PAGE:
Ellis Wang feels that Alpine School District is very well-managed, with skilled administrators handling the business of the district. She’d like to see “greater allowance for diversity of thought.”

“We are constantly being asked to accept what’s coming down from the top,” she said. “I’d like our local representatives to turn around and represent us to those passing down the mandates.”

Candidate Scott Carlson

School Board Candidates_Scott Carlson

Scott Carlson has lived in Lehi for 21 years, but his roots run much deeper. He was raised on a small farm in Washington, and after earning a degree in Civil Engineering from Brigham Young University, he returned to the family homestead in Lehi where his father and grandfather were raised.

A former math teacher at Salt Lake Community College, he owns a land surveying business in Lehi. His four children have all attended Lehi schools, with the youngest one set to attend Skyridge High School in the fall.

After spending many years volunteering with the PTA and School Community Councils, Carlson was serving on the Lehi High School Community Council when redistricting created a new Alpine School Board seat specifically for Lehi. He was encouraged by fellow council members to run for that seat, which he won in 2012.

He also serves as a member of the Board of Trustees for the Utah High School Activities Association. “ASD does well in its focus on students,” he said. “Everything is geared toward students and their success.” He pointed out the variety of high school options in the district, including Polaris, the district’s alternative high school; Summit, the school for youth in custody; and the Alpine Transition and Education Center (ATEC), which assists graduates with special needs in gaining life skills.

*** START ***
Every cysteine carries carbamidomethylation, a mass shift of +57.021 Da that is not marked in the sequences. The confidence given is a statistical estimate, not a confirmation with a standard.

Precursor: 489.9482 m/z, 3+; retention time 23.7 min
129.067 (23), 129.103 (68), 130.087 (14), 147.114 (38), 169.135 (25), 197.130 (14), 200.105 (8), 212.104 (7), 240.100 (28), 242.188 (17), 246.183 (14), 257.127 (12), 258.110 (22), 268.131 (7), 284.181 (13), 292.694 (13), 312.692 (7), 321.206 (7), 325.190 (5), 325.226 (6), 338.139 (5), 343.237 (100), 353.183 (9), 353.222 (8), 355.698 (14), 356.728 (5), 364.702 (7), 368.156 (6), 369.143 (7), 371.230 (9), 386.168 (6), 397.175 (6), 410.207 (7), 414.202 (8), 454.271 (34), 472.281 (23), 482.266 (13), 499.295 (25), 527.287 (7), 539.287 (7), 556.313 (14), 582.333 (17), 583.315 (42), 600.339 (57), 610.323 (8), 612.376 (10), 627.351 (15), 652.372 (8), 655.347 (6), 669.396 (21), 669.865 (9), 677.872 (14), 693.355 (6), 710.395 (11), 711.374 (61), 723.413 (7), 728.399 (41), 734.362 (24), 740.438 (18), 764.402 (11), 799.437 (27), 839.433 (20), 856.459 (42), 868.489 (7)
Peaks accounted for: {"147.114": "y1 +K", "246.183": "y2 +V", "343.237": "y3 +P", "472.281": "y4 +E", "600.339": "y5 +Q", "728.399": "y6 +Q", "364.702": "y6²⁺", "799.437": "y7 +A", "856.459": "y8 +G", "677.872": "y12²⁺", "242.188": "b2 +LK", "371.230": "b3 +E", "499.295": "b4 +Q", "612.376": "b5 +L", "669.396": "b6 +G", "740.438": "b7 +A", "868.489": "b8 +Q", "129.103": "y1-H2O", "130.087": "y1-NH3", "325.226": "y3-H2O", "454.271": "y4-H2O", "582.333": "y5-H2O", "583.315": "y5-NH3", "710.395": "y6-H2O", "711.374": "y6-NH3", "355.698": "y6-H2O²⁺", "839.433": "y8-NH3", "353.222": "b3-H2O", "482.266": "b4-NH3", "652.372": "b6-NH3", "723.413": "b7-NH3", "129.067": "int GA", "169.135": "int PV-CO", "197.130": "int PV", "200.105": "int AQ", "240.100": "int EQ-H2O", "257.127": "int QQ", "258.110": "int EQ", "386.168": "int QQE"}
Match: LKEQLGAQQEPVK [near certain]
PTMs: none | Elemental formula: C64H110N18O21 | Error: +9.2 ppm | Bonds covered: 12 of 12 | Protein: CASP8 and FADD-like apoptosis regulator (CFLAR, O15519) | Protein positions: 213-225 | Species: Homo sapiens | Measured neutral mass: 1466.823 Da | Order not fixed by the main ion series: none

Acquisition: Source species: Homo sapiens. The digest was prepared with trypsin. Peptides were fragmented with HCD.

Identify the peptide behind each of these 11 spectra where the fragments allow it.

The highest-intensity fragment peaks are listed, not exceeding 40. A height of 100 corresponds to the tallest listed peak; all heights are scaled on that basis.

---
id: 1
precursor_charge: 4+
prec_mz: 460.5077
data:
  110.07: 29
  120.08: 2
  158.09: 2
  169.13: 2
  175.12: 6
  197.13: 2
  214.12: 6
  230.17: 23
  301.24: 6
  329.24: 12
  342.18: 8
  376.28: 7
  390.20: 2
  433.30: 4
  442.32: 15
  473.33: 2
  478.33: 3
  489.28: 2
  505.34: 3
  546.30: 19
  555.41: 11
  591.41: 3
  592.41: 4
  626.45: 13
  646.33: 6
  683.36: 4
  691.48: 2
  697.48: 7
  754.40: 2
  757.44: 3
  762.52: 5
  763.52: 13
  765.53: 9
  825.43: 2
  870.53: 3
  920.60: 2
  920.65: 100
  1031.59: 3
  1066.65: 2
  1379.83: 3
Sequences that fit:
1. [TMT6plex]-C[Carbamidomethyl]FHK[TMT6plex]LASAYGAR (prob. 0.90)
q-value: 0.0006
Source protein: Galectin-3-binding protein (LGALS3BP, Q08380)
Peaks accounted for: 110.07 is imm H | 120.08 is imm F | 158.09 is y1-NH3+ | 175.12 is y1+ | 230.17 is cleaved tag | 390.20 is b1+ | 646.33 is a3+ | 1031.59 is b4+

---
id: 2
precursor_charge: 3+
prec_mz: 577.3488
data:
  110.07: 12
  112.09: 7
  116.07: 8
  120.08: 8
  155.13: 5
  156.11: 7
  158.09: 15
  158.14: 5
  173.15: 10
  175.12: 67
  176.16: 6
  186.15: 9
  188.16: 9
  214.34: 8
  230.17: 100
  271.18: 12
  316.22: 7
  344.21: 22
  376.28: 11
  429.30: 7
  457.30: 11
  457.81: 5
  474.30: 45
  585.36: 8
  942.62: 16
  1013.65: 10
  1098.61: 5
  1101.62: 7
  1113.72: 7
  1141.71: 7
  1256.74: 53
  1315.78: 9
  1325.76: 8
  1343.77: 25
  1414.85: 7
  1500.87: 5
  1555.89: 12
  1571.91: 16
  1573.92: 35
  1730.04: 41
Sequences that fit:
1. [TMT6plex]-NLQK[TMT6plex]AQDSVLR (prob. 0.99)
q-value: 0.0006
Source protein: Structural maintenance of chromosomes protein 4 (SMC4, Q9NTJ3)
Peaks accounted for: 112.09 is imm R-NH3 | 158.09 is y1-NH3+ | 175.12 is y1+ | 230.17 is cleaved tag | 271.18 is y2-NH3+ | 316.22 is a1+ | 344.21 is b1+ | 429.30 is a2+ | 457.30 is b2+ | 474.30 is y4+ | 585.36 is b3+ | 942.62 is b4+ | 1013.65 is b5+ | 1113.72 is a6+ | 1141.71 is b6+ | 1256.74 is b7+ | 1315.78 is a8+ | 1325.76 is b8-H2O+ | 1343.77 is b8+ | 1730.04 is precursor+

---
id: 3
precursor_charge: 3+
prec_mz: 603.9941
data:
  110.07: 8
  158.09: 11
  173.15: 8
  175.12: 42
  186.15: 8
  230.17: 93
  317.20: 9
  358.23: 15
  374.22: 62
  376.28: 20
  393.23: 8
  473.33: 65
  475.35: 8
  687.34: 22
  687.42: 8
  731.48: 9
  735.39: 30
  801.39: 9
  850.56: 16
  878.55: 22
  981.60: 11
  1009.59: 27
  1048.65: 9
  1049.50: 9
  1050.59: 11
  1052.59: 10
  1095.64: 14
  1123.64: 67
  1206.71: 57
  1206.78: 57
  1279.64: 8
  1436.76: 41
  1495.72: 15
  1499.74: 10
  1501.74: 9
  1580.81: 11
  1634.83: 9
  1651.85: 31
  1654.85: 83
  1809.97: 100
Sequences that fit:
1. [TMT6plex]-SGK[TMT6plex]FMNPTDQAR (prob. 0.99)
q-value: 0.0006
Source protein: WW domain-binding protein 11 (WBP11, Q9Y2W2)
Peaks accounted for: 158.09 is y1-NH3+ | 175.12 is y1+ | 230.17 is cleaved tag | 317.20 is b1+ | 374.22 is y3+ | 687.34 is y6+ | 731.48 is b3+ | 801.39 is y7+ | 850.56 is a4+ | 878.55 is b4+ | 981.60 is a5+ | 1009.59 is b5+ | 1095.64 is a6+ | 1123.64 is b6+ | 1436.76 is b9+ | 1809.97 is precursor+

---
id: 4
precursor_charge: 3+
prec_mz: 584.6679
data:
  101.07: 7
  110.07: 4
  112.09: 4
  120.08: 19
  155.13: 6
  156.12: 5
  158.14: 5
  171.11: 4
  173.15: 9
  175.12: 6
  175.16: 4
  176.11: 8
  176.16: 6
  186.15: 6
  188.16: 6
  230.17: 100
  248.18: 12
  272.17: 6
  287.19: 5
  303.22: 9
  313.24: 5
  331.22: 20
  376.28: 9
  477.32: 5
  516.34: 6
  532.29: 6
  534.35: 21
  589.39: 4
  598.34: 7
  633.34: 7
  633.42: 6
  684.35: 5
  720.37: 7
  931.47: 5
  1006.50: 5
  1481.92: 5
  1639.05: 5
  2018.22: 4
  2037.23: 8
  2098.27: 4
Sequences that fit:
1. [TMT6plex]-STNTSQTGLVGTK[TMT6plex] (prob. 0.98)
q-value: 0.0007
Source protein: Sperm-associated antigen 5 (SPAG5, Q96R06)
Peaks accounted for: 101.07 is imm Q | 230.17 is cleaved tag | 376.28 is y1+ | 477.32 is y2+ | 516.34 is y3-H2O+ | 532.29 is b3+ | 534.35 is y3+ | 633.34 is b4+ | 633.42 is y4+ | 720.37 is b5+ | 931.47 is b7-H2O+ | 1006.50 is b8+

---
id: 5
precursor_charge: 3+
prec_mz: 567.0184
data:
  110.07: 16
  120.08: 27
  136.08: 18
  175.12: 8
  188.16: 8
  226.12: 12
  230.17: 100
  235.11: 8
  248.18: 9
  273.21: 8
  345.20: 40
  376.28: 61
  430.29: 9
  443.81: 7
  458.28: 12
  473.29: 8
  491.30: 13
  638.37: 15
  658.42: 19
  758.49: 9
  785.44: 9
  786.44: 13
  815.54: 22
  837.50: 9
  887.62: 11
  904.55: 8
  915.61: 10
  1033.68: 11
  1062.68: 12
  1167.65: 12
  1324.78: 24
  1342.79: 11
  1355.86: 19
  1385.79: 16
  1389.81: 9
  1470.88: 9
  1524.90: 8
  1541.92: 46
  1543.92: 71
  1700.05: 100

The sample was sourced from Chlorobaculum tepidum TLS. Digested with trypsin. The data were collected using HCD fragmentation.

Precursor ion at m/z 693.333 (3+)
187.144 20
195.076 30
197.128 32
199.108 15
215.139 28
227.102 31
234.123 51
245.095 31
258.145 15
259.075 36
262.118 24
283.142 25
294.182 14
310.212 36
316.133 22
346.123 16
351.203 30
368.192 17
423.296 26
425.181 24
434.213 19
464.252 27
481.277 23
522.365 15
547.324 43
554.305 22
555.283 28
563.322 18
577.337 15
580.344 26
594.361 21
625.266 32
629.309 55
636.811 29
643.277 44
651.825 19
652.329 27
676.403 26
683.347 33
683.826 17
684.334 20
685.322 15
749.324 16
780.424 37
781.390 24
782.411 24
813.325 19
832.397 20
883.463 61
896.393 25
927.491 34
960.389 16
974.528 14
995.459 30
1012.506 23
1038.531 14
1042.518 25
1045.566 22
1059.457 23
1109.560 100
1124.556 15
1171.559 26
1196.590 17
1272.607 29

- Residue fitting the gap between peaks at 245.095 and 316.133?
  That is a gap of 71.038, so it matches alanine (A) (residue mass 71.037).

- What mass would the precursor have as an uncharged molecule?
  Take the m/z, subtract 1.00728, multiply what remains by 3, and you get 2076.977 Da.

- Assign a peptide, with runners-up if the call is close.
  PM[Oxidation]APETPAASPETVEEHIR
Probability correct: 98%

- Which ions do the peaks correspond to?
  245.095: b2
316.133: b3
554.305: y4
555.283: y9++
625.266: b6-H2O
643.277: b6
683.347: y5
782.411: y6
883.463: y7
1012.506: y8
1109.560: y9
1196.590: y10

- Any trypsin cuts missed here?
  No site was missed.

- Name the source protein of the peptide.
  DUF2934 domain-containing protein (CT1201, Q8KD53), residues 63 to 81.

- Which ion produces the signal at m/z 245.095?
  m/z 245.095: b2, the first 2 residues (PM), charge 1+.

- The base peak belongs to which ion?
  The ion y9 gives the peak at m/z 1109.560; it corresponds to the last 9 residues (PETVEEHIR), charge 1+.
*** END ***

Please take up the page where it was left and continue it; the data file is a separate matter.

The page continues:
The graduation rate has increased over the past decade from a rate in the high 70’s to over 92%, in part because of these accommodations for the different needs of students.

“It’s been a great experience to be there representing Lehi on the board,” he said. “I am excited for Skyridge to open and look forward to rebuilding Lehi High School over the next few years.”

1 COMMENT

  1. We will be happy to elect anyone but Carlson. His focus has been on building a sports-focused high school at a cost of $70 million – when the school spent too much money he shifted boundaries to build the number of students attending to make up for the millions wasted. He has misrepresented the student populations of Skyridge and has not been forthcoming in the boundary changes. He’s a politician: He is influenced by a small core of parents with a focus on sports instead of academics. There is a direct conflict of interest with his wanting to build a Lehi sports program instead of an excellent education program at Skyridge. He has wantonly broken the law by not posting student population numbers and student transfer numbers in an effort to hide the truth from district families.